Several emerging technologies will be required to achieve cement sector decarbonization on a 2050 timeline—but these vary widely in terms of cost, timeline for deployment, and maturity. For instance, while carbon capture technologies will be essential for the industry to reduce emissions in the long term, carbon capture has not yet reached a commercial scale of deployment. Likewise, novel cements and alternative materials will require further research and development to enable near-term use. For the cement sector to decarbonize, research, development, and demonstration for both near- and long-term solutions will be critical to achieving cost-effective and timely deployment.

By creating a favorable market and policy environment, these policies can retain and generate workforce opportunities and bolster the US manufacturing sector, ensuring decarbonization along each step of the value chain.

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Carbon Management Program Associate, GPI

Alana joined GPI in 2024 as a program associate on the Carbon Management team, specifically supporting the Industrial Innovation Initiative, where she helps to advance industrial decarbonization through GPI’s consensus-building approach. Alana previously worked as an account executive at Jamf, where she helped current K-12 education customers improve and scale the management and security of their Apple device deployments. Alana has spent most of her professional years working with Minnesota nonprofits, including two years as an AmeriCorps member with Twin Cities Habitat for Humanity.  She holds a bachelor’s degree in community environmental studies from the University of Wisconsin-Eau Claire.

Ankita Gangotra, Associate, WRI

Dr. Ankita Gangotra is an Associate in WRI’s US Climate Program, researching avenues to decarbonize the industrial sector, focusing on cement and steel decarbonization, environmental trade policies and international cooperation. Prior to joining WRI, Ankita was a postdoctoral research fellow in the School of Foreign Service and the Department of Physics at Georgetown University. Her research looked at the readily available technology and policy options for upgrading low-carbon cement production in the United States. Ankita has an integrated Master's in Electronics Engineering with Nanotechnology from the University of York, UK (2015) and a Ph.D. in Physics from the University of Auckland, New Zealand (2020). During her time in New Zealand, Ankita interned at the Office of the Prime Minister's Chief Science Advisor looking into equity, diversity and inclusion policy options for New Zealand’s science, research and innovation workforce.

Carrie Dellesky, Program and Outreach Manager, Carbon Removal and Industrial Innovation, WRI

Carrie Dellesky is the Program and Outreach Manager for Carbon Removal and Industrial Innovation. She develops strategies to advance policies and practices for scaling up a suite of carbon removal approaches and decarbonizing the industrial sector. She engages allies and builds and expands partnerships to mobilize champions and enhance visibility, action and impact. She also leads communications to amplify research and thought leadership, including messaging, media relations, event planning, social media and digital strategy.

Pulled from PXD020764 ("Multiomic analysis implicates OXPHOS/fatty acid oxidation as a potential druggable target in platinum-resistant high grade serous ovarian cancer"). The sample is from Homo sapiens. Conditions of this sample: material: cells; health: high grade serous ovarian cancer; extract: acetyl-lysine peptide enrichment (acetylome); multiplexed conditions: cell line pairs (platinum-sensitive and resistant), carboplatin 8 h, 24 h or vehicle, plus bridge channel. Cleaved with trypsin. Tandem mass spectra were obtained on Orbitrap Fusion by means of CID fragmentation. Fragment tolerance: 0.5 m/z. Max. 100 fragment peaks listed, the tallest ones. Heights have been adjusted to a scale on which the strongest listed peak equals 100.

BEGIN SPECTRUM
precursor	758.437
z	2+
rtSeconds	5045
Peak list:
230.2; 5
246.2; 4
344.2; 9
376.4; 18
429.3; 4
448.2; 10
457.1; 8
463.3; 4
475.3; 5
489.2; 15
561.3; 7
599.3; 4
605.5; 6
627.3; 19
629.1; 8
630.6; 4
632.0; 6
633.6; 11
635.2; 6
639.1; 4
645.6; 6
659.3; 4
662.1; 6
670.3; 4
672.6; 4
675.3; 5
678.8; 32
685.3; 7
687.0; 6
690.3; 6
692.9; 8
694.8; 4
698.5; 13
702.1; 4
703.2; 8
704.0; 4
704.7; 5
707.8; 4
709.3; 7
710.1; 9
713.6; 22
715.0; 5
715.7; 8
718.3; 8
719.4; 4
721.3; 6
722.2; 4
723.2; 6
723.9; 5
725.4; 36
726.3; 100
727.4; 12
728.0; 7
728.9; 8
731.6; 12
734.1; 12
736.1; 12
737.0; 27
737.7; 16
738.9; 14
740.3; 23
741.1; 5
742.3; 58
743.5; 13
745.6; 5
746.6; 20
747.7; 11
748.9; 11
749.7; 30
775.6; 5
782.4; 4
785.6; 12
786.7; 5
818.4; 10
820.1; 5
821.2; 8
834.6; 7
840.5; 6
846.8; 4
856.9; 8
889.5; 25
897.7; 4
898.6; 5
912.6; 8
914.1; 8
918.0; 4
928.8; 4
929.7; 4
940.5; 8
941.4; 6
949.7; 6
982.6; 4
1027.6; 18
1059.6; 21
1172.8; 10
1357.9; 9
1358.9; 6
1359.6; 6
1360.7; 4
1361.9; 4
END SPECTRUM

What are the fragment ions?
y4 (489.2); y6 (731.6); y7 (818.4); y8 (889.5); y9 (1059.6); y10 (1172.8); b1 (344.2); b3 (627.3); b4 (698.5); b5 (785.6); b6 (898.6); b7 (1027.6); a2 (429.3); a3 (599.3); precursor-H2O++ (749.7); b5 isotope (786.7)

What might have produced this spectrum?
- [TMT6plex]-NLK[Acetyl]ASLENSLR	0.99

Zachary Byrum, Research Analyst, WRI

Zachary Byrum is a Research Analyst in WRI's U.S. Climate Program, where he provides technology and policy analysis for carbon removal and deep decarbonization. His work focuses on pathways to reduce industrial emissions as well as bolstering technological carbon removal. Prior to WRI, Zach was a research assistant in the Carbon Management Research Initiative at the Center on Global Energy Policy. In the preceding years, he served as White House Intern in the National Economic Council under the Obama Administration and then an assistant analyst at the Congressional Budget Office. Zach holds a Master of Public Administration in Environmental Science and Policy from the School of International and Public Affairs at Columbia University and a B.A. in Economics and Political Science from Goucher College.

Katie Lebling, Associate, WRI

Katie Lebling is an Associate in WRI's Climate Program where she works on research and analysis of technological carbon removal approaches and industrial decarbonization. Before joining WRI, she worked at The Asia Group, and interned at the Woodrow Wilson Center’s China Environment Forum and the Treasury Department’s Office of Environment and Energy. She holds a Master's degree from Johns Hopkins School of Advanced International Studies in Energy, Resources, and the Environment, where she spent one year of the program studying in Nanjing, China, and has a B.A. from Colby College in Biology and Chinese language.

Debbie Weyl, Deputy Director, WRI United States